OmniCorpDetroit is located at 1501 Division Street, Detroit.
Ponyride: Elbow Grease Economics
Peter Beaugard, (board member): One third of the building is traditional tenant space—apartments at market rate, and then we work with a leasing company to rent studio and work space at a very, heavily subsidized rate, essentially 10-cents per square foot. So space here is less expensive than other studio buildings, and along with that, we offer a community for makers to be a part of… As a board, we’ve been discussing strategic planning to turn Ponyride into a model that could be brought to other Rust Belt cities. They call it “elbow grease economics”. Essentially, we want to create a toolkit—not necessarily a distinct plan—but an outline of what went into the space and how someone could develop a Ponyride… Some of the questions that we’ve been asking are: is it a creative incubator, creative accelerator, or just a collection of studio spaces? I think it’s just fine to be considering these questions as you go—you don’t necessarily have to plan in Detroit. The good thing is there’s clear leadership: board members who are helping to frame these issues. Phil [Cooley] was smart in the way he set this up—it’s a low-risk proposition. He bought the building for $100k and retained one-third as housing for tenants in order to pay the mortgage. He knew if he rented studio spaces out at 10-cents a square foot, he wouldn’t be paying money at the end of the month.
Steve Coy, (board member, shared studio tenant, Swagon founder): The process has been really organic. We’ve been trying to define who we are based on who approaches us and how they want to use the space. Right now, we’re housing three Artists in Residence and a handful of Studio Tenants… Personally, I just knew I had to have my program with Lawrence Tech run out of this space because of all the unique resources available here. The project was to engage my students with youth from Detroit and identify unique, community needs. Based on their research, the students created a business related to art and design, and what emerged was an idea to purchase an old ice cream truck and use it to sell design objects out of the back. We bought the truck—it’s out back—and now, we’re prototyping design objects using the resources here at Ponyride.
Zak Meers, (artist in residence): I wouldn’t even call most of the residents here “artists.” For example, Veronika [Scott of the Empowerment Plan] is a business woman for the most part, Bryan [Baker of Stukenborg Studio] has his letterpress operation, and there are carpenters, craftsmen, videographers, and others who really expand the idea of the artist studio/residency. I’ve been here working on this project since August, but Ponyride has been in the works for about a year. The first step was tearing it apart. This used to be a letter-graphics facility and it was filled with obsolete machines and other crap, and there were drop ceilings and raised floors, so we’ve spent the last 8-9 months creating what you see here—restoring the material of the building itself.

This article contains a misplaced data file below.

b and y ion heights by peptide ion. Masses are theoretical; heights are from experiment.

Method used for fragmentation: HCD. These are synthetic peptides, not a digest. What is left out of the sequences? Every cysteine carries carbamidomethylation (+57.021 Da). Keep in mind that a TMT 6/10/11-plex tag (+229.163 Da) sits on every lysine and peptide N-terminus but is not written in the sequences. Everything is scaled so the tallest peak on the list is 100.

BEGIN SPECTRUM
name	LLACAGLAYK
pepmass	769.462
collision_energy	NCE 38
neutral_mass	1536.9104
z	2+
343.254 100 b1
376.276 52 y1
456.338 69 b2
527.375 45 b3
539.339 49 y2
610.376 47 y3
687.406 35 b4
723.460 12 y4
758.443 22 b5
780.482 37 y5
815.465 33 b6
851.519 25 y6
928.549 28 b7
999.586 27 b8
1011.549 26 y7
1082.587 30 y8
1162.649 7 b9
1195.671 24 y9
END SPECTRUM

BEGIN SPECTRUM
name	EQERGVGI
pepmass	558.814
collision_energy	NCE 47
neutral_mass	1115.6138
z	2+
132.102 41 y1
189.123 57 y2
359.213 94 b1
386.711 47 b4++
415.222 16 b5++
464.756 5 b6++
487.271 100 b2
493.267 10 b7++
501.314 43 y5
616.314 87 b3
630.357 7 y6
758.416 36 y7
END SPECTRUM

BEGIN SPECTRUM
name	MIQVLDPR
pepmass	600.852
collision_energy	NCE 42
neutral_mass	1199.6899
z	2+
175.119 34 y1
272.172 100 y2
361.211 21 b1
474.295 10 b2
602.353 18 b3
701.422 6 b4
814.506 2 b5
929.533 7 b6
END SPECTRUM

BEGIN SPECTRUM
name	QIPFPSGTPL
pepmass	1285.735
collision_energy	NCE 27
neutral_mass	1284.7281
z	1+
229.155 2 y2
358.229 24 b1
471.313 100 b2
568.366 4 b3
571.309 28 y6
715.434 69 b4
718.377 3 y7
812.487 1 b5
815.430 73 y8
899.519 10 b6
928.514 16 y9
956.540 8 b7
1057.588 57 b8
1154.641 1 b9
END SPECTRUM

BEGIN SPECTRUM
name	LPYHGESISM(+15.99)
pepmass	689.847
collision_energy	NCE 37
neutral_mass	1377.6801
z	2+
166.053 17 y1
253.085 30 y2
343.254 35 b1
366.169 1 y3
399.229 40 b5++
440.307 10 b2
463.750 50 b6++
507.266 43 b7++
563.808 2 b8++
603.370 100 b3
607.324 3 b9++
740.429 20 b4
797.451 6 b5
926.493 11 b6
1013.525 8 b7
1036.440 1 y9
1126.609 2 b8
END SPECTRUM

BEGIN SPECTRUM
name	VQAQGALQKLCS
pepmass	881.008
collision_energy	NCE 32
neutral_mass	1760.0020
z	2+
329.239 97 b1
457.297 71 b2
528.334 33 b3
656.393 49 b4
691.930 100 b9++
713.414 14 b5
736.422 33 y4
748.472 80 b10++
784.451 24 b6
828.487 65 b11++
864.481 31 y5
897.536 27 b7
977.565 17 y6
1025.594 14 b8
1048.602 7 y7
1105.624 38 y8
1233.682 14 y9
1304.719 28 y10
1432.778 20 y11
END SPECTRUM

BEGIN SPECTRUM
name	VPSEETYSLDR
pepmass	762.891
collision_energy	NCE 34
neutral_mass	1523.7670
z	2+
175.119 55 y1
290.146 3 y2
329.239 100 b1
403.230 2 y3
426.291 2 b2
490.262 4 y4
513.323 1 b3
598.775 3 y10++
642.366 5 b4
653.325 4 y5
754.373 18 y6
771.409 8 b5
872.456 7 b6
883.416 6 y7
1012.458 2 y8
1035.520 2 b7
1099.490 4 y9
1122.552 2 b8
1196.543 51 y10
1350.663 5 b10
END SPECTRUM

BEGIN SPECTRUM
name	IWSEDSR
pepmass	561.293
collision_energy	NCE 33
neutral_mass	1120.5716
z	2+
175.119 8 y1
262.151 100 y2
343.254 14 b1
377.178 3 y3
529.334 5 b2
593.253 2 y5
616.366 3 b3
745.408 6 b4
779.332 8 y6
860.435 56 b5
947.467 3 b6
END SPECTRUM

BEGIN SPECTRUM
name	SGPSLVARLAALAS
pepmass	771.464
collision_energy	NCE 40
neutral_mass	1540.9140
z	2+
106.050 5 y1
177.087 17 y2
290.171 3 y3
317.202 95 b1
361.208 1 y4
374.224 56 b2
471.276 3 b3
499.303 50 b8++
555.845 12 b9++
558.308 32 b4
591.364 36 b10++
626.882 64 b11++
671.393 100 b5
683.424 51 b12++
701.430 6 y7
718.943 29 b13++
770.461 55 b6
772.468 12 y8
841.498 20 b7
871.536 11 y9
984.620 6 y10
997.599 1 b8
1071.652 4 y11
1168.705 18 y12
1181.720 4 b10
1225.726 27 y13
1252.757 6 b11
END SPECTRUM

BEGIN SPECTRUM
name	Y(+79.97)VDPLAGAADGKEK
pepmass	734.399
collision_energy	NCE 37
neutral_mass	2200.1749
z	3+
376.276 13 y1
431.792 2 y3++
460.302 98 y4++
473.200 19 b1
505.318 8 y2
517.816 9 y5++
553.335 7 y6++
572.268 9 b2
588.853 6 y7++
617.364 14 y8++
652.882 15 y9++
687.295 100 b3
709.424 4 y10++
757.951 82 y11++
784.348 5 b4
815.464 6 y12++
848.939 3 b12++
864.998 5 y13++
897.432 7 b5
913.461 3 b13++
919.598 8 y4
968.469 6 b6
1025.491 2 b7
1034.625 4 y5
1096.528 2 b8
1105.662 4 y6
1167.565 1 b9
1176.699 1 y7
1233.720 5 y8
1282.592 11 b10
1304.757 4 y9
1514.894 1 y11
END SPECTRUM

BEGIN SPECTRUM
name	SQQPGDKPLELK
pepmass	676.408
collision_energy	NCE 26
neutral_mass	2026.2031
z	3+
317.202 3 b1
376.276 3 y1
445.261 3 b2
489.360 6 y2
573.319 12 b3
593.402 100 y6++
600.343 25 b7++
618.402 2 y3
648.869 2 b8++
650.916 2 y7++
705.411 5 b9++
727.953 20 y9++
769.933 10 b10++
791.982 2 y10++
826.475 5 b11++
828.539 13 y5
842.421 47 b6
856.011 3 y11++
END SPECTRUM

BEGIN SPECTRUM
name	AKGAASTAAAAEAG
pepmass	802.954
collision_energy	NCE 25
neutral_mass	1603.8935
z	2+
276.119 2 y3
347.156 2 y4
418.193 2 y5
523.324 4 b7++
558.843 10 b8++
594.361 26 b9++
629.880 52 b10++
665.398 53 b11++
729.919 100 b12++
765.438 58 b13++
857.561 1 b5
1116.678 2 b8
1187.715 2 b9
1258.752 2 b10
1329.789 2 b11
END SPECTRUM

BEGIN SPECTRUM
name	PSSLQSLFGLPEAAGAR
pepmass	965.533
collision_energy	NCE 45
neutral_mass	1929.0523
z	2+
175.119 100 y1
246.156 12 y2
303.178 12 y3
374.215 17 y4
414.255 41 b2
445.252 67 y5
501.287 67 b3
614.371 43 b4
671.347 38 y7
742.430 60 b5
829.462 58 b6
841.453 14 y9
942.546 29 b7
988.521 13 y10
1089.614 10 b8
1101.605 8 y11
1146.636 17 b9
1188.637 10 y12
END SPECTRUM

PB: There aren’t really any models for Ponyride, and the project is not specific to Detroit—it’s specific to any post-industrial Rust Belt city, but with a different energy than other shared studio spaces. Many spaces are only focused on fine arts, and I think there’s something about this space being about creative and social entrepreneurship; SC: and community engagement; PB: yeah, it sets this project apart.
Ponyride is located at 1401 Vermont Street, Detroit.
Tech Shop: Dream Consultants
Jason Burton (lab tech): This is a space that is geared towards making in a very fundamental way. We’re interested in hobbyists, dreamers, tinkerers, designers, engineers, product developers, entrepreneurs. The idea here is that you use your membership to access what I like to think of as a co-op of tools in order to make whatever you want. We have an education system here to help you use the facility regardless of your experience—we offer classes and constant support. My position here is the Education Events Coordinator, and my job is to work with the community to make our presence known—work with area organizations to incorporate our activities here into what they do—and to cultivate an environment where we can start getting things done and work out the details later.
JB: There’s a monthly membership ($100) that give access to the space and one-times class that gives you access to individual tools. Once you have access to the tools you can use them however you want. The techs in the shop are called “DCs,” which is short for “Dream Consultant.” They’re around all the time to help with the tools and serve as a project manager, so there’s constant assistance. Everyone who works here is a maker.
Tech Shop is located at 800 Republic Drive, Allen Park.